Scenario Two: Summary
The key to this scenario is the interface. Therefore, Oracle WebCenter and/or JSP/JSF will be used. For the first iteration of this scenario, JSP and/or JSF can be used to simplify development and speed deployment. A more sophisticated alternative would use JSF to develop JSR-168 portlets, which would then be deployed using Oracle WebCenter.
Scenario Three: Report Off-Load Using Data Migration
Also known as: Data migration, Legacy Operational Data Store, Reporting Modernization.
IT Perspective: The legacy reporting infrastructure costs millions to run and has resulted in a six-month backlog of report requests.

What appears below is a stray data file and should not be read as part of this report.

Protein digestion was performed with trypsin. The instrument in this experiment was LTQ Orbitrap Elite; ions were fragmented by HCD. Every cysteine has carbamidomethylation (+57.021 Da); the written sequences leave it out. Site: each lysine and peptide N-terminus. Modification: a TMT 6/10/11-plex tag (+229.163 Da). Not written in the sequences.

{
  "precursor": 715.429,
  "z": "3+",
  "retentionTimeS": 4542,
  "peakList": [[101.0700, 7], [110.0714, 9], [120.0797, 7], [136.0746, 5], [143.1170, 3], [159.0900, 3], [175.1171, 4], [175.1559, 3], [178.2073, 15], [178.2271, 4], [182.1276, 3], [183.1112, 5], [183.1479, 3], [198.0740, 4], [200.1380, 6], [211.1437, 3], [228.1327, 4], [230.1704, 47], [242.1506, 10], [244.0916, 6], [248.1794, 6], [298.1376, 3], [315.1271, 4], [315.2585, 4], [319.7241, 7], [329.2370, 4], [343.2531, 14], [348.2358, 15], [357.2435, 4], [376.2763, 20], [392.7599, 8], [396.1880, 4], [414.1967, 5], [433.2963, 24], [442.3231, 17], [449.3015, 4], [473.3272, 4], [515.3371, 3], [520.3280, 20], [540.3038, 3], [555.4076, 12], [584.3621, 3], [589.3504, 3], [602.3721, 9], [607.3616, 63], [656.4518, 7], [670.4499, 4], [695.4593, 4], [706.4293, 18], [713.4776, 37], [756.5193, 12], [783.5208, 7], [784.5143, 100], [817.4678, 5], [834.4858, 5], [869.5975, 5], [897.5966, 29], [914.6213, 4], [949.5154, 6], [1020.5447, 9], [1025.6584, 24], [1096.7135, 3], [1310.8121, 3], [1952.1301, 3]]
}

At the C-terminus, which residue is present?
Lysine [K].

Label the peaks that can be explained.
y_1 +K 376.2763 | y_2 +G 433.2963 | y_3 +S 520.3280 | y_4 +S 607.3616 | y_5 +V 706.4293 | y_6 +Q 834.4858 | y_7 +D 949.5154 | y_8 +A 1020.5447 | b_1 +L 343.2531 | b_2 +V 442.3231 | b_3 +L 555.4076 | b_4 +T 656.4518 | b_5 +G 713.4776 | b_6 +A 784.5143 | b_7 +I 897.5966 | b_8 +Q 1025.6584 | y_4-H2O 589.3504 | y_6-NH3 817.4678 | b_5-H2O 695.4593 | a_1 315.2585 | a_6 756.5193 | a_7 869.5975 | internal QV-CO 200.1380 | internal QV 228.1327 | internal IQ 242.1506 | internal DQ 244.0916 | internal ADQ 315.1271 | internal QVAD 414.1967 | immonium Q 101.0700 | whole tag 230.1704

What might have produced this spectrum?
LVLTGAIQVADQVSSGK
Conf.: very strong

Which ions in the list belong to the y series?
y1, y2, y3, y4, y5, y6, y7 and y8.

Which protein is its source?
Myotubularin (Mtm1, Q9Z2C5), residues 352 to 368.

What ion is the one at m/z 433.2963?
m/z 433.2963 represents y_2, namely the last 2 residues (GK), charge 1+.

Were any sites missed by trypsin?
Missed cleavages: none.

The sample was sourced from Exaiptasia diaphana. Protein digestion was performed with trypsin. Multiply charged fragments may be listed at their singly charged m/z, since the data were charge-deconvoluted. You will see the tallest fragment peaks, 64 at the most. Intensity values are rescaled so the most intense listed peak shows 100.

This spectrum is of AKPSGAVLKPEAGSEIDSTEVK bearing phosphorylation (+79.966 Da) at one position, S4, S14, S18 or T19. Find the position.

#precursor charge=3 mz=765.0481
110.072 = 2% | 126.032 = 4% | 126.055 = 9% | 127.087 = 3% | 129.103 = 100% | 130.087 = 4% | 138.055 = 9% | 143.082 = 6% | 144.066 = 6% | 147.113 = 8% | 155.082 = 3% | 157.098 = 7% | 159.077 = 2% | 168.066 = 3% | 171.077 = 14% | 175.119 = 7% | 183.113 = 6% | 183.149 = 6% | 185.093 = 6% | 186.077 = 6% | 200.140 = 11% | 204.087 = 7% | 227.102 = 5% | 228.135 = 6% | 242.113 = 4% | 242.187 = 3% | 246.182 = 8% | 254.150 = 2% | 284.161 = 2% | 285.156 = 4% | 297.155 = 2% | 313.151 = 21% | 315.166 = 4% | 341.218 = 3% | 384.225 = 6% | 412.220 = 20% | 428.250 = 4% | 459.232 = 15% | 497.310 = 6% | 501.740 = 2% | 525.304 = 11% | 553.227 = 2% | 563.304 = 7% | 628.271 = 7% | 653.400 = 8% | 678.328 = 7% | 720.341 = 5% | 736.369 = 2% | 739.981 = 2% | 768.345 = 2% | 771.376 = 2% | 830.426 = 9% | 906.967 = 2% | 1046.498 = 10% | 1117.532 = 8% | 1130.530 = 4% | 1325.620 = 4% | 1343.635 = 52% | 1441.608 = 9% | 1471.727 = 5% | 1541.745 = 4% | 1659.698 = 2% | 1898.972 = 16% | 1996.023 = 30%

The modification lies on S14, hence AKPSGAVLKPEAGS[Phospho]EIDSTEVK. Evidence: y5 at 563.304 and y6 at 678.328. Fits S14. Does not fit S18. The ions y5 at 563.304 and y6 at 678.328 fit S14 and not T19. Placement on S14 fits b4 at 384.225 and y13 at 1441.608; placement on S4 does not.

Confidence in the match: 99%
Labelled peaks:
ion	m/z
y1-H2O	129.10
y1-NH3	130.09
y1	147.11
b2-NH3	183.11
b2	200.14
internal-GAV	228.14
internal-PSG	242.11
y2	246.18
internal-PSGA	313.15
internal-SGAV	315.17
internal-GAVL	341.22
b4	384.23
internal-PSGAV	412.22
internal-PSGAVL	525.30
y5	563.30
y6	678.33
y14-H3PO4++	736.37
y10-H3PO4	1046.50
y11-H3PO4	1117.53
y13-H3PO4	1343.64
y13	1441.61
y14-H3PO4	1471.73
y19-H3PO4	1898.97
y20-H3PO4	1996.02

User Perspective: Even with 100 green-bar reports there is insufficient information on which to make business decisions.
Users need access to information in a variety of formats and dimensions. They also need to be able to easily create ad hoc and what-if scenarios.
It is not uncommon for a mainframe-centric organization to rely solely on spreadsheets for strategic sales forecasting.
Generating reports on the mainframe is expensive, and places obstacles between business users and the information they need to make decisions. In a typical organization users will create their own reports using Excel, SQL, and other desktop tools, often resulting in duplicated data throughout the enterprise.
This solution includes Oracle Data Integrator, Oracle BPEL, Oracle Legacy Adapters, Oracle BAM, Oracle BI Suite and Oracle OEM.
Scenario Three Summary
This summary will explain the rationale behind the selection of Oracle products used in this scenario.
Oracle Data Integrator (ODI)